Skip to Main Content
U.S. Forest Service
Caring for the land and serving people

United States Department of Agriculture

Home > Search > Publication Information

  1. Share via EmailShare on FacebookShare on LinkedInShare on Twitter
    Dislike this pubLike this pub
    Author(s): Margarete Watzka; Ernesto Medina
    Date: 2018
    Source: In J. C. García Cañedo and G. L. López Lizárraga (eds.). Photosynthesis – from its evolution to future improvements in photosynthetic efficiency using nanomaterials (pp. 69-91). Intech.
    Publication Series: Book Chapter
    Station: International Institute of Tropical Forestry
    PDF: Download Publication  (6.0 MB)

    Description

    Mangrove trees of the salt secreting Avicennia germinans and the non-secreting Rhizophora mangle were investigated at the northern coast of Venezuela at a low salinity site (127 mmol kg−1) and two hypersaline sites (1600–1800 mmol kg−1). Leaf sap osmolality and mass/ area ratio of both species were positively correlated, while size was negatively correlated with soil salinity. Leaf sap osmolality was always higher in Avicennia and exceeded soil solution osmolality. Salinity increased the concentration of 1D-1-O-methyl-muco-inositol (OMMI) in Rhizophora and glycinebetaine in Avicennia. The latter could make up to 21% of total leaf nitrogen (N). Nitrogen concentration was higher in Avicennia, but subtracting the N bound in glycinebetaine eliminated interspecific differences. Photosynthetic rates were higher in Avicennia, and they decreased with salinity in both species. Leaf conductance (gl ) and light saturated photosynthesis (Asat) were highly correlated, but reduction of gl at the hypersaline sites was more pronounced than Asat increasing water use efficiency in both species. Lower values of 13C discrimination at the hypersaline sites evidenced higher long-term water use efficiency. Apparent quantum yield and carboxylation efficiency decreased with salinity in both species. Rhizophora was more sensitive to high salinity than Avicennia, suggesting that glycinebetaine is a better osmoprotectant than OMMI.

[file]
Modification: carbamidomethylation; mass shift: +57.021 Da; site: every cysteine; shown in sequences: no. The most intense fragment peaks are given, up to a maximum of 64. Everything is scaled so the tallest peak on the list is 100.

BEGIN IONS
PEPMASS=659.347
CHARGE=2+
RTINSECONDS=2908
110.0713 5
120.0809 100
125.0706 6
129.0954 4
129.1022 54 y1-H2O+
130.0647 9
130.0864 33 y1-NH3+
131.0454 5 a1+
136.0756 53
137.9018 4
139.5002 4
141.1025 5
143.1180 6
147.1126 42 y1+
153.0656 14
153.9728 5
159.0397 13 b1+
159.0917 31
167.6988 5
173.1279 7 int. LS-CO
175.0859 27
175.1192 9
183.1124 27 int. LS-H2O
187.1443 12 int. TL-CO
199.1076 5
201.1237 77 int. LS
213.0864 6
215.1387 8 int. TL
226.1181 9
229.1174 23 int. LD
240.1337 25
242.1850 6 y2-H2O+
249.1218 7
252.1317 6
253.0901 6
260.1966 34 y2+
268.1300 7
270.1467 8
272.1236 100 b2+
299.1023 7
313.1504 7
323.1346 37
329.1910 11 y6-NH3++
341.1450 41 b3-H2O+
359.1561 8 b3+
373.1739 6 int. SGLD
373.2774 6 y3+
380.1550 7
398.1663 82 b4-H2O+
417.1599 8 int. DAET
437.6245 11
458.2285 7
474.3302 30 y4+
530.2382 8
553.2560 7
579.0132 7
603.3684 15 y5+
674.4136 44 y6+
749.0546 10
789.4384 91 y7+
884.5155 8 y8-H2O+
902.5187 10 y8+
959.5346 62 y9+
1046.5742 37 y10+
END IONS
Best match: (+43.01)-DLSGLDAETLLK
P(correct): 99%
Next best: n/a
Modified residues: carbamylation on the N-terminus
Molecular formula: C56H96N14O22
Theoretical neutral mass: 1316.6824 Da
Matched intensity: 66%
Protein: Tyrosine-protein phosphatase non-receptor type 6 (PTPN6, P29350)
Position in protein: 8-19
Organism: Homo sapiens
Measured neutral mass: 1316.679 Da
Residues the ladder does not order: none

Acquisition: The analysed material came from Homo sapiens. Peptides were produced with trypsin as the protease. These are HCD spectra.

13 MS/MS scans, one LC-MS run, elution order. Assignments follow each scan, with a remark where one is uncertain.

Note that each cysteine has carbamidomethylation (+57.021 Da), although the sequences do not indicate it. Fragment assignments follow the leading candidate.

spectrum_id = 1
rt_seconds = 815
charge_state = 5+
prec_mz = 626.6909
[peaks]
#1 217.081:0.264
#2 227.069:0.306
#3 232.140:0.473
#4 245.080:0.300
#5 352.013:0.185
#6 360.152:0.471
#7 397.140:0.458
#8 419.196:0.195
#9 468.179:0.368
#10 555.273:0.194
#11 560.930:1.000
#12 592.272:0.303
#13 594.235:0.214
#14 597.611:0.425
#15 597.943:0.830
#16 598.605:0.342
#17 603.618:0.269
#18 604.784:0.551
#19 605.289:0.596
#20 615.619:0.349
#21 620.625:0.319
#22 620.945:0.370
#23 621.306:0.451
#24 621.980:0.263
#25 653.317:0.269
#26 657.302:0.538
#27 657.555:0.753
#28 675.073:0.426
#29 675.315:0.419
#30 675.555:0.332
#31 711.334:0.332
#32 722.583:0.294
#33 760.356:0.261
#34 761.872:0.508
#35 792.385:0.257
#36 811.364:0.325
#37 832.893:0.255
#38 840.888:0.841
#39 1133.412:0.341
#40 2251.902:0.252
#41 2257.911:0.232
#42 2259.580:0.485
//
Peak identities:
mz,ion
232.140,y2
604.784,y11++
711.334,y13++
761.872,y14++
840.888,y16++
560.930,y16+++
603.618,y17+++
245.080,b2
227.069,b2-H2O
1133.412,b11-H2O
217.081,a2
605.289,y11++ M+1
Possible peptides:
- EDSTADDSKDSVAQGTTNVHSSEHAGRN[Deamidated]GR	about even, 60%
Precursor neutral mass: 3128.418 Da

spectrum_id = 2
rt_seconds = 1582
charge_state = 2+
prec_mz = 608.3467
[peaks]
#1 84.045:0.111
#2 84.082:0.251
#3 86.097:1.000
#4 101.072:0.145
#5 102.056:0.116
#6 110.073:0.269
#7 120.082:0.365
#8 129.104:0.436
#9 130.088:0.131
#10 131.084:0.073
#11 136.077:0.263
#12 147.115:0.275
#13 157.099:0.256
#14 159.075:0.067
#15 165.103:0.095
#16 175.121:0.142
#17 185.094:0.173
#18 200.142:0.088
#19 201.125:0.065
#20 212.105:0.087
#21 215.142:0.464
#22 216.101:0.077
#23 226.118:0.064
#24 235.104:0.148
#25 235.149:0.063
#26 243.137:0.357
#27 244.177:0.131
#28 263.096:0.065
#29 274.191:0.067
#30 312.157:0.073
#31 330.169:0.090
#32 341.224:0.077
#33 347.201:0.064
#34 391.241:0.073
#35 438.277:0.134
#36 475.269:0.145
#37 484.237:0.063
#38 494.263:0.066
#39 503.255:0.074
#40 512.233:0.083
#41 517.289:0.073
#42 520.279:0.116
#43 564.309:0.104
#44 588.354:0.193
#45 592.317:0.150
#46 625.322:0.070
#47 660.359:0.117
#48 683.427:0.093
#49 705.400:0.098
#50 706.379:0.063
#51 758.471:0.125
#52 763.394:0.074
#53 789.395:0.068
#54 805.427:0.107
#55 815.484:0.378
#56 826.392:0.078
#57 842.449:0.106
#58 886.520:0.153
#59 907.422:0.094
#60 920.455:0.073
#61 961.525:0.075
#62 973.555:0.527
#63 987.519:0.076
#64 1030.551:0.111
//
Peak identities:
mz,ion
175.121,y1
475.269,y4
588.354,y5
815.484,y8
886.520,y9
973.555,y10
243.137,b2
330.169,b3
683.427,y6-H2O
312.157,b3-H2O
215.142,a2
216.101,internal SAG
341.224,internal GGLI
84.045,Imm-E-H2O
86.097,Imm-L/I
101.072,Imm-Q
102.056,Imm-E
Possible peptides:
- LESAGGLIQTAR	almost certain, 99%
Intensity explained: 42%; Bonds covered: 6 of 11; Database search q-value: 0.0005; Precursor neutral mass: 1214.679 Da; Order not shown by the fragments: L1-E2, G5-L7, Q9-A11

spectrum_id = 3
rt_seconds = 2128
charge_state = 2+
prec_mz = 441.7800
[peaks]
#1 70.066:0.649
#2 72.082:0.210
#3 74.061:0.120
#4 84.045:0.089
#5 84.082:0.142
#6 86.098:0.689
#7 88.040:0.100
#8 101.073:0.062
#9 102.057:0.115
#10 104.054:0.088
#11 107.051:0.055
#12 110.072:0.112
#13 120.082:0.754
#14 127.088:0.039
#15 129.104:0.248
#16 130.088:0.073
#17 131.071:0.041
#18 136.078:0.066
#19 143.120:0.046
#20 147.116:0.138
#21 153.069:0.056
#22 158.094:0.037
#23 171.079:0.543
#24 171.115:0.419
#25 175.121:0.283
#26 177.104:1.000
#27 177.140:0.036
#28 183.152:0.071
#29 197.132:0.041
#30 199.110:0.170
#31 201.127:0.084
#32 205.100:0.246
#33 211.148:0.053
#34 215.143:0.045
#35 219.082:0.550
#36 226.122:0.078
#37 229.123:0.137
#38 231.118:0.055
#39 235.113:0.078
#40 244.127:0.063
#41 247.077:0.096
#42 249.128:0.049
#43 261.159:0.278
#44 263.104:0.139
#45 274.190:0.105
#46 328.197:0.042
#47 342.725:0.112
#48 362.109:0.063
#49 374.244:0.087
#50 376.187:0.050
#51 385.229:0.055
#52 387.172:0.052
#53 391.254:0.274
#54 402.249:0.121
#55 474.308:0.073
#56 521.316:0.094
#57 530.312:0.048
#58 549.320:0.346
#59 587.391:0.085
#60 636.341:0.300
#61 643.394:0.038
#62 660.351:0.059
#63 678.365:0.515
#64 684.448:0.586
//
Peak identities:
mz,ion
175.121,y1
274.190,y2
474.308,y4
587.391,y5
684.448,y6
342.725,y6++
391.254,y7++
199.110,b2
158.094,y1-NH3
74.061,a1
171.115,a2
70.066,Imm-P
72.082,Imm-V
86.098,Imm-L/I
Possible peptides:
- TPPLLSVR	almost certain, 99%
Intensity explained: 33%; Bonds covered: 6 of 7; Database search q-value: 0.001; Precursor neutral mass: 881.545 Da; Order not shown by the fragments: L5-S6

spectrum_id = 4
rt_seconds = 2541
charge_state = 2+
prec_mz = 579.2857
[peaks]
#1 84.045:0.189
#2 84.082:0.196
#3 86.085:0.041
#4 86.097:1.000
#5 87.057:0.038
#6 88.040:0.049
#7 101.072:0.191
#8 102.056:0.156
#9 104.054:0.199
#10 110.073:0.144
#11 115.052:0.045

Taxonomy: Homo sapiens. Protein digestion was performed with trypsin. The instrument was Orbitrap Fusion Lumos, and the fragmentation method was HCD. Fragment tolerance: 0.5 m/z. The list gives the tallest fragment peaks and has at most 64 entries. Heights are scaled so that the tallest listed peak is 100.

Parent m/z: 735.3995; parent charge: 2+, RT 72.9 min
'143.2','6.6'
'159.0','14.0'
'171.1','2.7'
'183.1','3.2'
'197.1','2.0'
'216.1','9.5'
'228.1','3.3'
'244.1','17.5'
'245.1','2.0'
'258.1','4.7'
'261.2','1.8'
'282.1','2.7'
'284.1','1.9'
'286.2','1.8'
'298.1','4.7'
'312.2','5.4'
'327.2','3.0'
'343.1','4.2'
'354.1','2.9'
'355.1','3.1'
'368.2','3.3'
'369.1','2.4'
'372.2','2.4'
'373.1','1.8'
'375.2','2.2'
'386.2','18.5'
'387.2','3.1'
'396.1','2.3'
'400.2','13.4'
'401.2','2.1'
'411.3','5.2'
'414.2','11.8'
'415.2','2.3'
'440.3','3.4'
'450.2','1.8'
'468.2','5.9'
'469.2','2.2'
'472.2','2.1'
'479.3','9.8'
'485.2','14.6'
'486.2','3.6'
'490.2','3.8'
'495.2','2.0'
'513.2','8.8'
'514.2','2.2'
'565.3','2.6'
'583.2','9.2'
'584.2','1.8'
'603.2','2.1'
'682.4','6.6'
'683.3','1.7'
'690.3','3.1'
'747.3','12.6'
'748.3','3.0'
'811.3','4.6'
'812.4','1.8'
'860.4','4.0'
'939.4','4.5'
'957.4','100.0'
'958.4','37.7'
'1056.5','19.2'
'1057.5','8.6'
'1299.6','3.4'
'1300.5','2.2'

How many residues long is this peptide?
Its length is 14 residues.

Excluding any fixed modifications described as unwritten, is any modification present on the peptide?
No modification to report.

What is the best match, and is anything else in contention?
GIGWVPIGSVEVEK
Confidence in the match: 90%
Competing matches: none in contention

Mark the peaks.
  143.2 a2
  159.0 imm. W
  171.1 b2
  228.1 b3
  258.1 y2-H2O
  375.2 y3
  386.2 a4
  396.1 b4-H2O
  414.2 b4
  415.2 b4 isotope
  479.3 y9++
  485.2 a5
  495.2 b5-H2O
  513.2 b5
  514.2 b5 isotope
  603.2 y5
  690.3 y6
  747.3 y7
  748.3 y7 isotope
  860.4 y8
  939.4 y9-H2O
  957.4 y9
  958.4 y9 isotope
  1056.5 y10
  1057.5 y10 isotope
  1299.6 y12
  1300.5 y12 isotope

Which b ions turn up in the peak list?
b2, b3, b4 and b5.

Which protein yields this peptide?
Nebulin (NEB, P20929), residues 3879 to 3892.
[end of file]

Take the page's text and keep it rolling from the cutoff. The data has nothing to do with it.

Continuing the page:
Publication Notes

    • We recommend that you also print this page and attach it to the printout of the article, to retain the full citation information.
    • This article was written and prepared by U.S. Government employees on official time, and is therefore in the public domain.

    Citation

    Watzka, Margarete; Medina, Ernesto. 2018. Chapter 6: Mangroves in contrasting osmotic environments: photosynthetic costs of high salinity tolerance. In J. C. García Cañedo and G. L. López Lizárraga (eds.). Photosynthesis – from its evolution to future improvements in photosynthetic efficiency using nanomaterials (pp. 69-91). Intech. Doi:10.5772/intechopen.74750

    Cited

    Google Scholar

    Keywords

    Mangroves, Avicennia germinans, Rhizophora mangle.

    Related Search


    XML: View XML
Show More
Show Fewer
Jump to Top of Page
https://www.fs.usda.gov/treesearch/pubs/58768